On December 10, 1979, Aberbach opened T.C. Cannon: A Memorial Exhibition in New York City. The important and monumental show was a huge success, drawing collectors from around the world. From New York, the exhibition traveled around the United States, appearing in notable museums such as the Heard Museum in Phoenix, Arizona; the Museum of New Mexico in Santa Fe; and the [then-named] Buffalo Bill Historical Center in Cody, Wyoming.
Featuring fifty major works by Cannon, the memorial exhibition was on display for the public in the Historical Center’s central lobby space from March 1, 1981, to April 26, 1981. The show presented a wide range of works, including oil paintings, watercolors, Japanese woodcuts, and notebook sketches. Cannon’s Self Portrait appeared on the cover of the Patrons Preview invitation to the exhibition. By celebrating Cannon as the featured artist for the 1981 season and placing the show adjacent to the Whitney Gallery of Western Art’s permanent exhibition of master works by earlier artists such as Albert Bierstadt, Thomas Moran, Frederic Remington, Charles Russell, and Joseph Henry Sharp, the Center exerted its confidence as a cutting-edge institution as well as its commitment to recognizing inspiring and talented contemporary artists. In the words of the Center’s then director, Peter Hassrick:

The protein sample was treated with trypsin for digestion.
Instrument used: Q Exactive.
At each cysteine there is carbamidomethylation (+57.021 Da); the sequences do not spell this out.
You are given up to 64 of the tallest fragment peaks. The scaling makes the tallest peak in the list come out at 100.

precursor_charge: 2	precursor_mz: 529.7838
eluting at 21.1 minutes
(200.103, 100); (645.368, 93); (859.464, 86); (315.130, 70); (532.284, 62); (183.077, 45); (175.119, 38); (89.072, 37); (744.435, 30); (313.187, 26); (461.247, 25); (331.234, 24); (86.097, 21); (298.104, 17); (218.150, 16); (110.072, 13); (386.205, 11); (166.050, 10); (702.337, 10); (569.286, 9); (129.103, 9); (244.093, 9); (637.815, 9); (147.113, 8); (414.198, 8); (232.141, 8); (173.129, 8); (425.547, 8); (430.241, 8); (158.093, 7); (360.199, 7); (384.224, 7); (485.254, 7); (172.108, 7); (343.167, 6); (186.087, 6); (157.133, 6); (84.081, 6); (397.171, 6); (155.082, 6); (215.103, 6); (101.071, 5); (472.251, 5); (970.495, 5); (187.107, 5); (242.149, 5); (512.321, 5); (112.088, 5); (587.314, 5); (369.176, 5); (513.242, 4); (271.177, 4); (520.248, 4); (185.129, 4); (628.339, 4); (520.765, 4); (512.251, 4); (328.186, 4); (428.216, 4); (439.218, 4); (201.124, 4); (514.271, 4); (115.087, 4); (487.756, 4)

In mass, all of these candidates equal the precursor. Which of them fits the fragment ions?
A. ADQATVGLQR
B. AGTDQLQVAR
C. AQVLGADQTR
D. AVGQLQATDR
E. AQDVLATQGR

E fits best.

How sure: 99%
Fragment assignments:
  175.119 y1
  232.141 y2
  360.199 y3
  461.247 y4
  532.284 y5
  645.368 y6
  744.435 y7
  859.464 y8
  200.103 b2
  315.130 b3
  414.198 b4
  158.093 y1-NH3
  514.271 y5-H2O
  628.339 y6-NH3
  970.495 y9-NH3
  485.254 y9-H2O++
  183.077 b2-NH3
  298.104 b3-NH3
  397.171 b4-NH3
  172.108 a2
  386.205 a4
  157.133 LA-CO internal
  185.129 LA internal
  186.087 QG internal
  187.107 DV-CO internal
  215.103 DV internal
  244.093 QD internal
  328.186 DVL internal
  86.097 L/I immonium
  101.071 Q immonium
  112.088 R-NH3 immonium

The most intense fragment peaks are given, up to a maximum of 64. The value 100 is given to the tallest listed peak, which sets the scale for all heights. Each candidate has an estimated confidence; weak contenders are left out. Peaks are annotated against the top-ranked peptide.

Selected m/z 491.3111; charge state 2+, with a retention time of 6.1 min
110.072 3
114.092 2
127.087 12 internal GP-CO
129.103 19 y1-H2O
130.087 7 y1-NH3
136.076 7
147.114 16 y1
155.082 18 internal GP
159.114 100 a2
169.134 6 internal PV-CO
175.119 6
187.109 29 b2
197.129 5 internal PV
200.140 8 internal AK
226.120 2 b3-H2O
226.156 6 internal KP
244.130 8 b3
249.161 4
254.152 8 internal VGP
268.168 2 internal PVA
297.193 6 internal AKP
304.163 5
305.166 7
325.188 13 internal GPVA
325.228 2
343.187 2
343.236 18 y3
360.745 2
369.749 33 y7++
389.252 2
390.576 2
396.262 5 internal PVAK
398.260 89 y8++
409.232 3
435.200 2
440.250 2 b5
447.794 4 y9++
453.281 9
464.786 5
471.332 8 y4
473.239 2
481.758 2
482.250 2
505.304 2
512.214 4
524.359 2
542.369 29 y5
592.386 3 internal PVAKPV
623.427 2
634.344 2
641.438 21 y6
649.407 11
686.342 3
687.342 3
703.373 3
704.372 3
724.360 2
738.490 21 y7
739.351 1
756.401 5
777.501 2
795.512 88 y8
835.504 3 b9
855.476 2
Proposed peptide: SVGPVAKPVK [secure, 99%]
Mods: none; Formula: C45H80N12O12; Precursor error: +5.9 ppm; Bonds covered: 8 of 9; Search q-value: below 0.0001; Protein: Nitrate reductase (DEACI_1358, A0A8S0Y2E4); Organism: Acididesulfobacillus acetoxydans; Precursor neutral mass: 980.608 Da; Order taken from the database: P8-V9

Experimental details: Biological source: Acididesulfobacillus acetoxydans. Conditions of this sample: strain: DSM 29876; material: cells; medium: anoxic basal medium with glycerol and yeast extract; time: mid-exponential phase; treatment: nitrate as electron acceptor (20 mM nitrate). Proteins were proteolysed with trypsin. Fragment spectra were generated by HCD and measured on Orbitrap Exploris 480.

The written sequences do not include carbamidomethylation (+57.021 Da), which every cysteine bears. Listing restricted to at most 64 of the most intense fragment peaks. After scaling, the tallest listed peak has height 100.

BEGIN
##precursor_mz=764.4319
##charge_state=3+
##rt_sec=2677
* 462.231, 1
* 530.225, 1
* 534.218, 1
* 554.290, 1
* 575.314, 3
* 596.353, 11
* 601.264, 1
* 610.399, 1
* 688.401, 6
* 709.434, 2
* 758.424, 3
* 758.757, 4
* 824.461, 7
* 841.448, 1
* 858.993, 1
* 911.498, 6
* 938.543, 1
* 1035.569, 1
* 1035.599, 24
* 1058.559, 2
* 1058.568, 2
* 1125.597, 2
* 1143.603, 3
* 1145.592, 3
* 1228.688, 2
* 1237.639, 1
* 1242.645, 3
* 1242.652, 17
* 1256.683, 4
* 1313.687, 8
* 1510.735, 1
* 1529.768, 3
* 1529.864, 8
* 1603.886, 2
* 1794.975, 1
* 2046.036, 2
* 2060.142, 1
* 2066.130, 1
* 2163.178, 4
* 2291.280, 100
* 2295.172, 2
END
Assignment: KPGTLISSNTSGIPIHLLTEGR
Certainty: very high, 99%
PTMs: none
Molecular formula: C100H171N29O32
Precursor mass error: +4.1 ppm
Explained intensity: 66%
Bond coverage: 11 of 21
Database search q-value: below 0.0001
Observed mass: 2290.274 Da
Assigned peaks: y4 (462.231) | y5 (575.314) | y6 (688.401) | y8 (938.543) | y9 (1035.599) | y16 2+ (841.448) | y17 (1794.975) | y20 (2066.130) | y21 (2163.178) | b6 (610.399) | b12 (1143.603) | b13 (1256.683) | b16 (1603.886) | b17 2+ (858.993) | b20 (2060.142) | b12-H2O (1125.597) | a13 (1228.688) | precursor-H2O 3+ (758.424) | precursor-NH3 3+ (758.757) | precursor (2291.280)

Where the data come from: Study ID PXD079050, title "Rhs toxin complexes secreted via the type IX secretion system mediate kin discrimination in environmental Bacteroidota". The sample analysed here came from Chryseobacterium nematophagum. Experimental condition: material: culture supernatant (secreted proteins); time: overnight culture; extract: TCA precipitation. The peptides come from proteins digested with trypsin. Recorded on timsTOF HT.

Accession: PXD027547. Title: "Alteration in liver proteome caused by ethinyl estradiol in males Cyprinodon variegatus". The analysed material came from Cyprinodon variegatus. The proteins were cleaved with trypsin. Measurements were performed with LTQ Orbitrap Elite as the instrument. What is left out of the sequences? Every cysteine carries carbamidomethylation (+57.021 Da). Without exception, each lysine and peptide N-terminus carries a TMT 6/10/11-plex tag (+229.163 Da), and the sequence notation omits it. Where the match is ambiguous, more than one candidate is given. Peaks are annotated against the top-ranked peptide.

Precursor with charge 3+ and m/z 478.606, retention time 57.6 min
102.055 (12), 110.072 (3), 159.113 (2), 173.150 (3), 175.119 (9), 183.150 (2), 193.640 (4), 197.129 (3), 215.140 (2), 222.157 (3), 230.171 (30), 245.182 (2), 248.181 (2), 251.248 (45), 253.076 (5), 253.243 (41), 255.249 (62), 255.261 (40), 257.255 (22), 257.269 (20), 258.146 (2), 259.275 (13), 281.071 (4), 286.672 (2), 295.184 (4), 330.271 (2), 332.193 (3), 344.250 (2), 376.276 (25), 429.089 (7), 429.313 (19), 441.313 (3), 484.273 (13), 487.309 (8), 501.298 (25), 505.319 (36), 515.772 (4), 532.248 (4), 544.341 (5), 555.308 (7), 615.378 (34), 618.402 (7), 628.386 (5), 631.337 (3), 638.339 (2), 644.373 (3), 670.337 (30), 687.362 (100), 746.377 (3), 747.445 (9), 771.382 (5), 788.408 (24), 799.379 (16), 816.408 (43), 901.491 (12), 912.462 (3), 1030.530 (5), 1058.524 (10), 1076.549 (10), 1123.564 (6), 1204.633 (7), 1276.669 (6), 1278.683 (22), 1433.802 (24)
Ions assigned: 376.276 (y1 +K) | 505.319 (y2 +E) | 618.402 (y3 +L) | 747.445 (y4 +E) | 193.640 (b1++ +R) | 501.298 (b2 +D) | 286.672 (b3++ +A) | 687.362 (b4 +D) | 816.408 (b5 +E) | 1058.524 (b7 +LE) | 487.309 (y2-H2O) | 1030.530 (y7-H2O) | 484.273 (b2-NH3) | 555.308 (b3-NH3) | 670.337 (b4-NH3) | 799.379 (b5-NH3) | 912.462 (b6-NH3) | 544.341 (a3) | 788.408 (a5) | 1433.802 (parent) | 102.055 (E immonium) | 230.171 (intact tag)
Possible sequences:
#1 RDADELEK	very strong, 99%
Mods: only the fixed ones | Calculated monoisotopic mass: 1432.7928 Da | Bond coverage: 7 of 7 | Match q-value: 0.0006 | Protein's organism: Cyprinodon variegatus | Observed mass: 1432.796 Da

T.C. Cannon was very much a man of the West. It is our feeling that the museum has an obligation to spread a cross section of artistic and historic perceptions of the West rather than labor entirely in the traditional and figurative world of Remington and Russell.
In 2002, twenty-one years after the memorial exhibition, the Center had the extraordinary opportunity to acquire a painting by Cannon for its collections. There are a limited number of original works by the artist available due to his premature and unexpected death. Buffalo Medicine Keeper, ca. 1974, was generously secured through the William E. Weiss Purchase Fund and is a strong and striking example of Cannon’s trademark painting style.
Here the artist uses bold, contrasting colors that vibrate against one another, creating the illusion of motion and rhythm. His brushstrokes are quick, yet controlled, and hints of underpainting emerge. Tradition provided a firm foundation from which Cannon gathered knowledge and inspiration for his paintings. It also served as a point of departure for further artistic gains that were defined by his individual creativity. The flat areas of color, underpainting, and outlining employed in his paintings are reminiscent of traditional Indian painting, yet his intensity of color, paint application, and flat, decorative style recall influences from early twentieth century European painters such as Henri Matisse and Vincent van Gogh.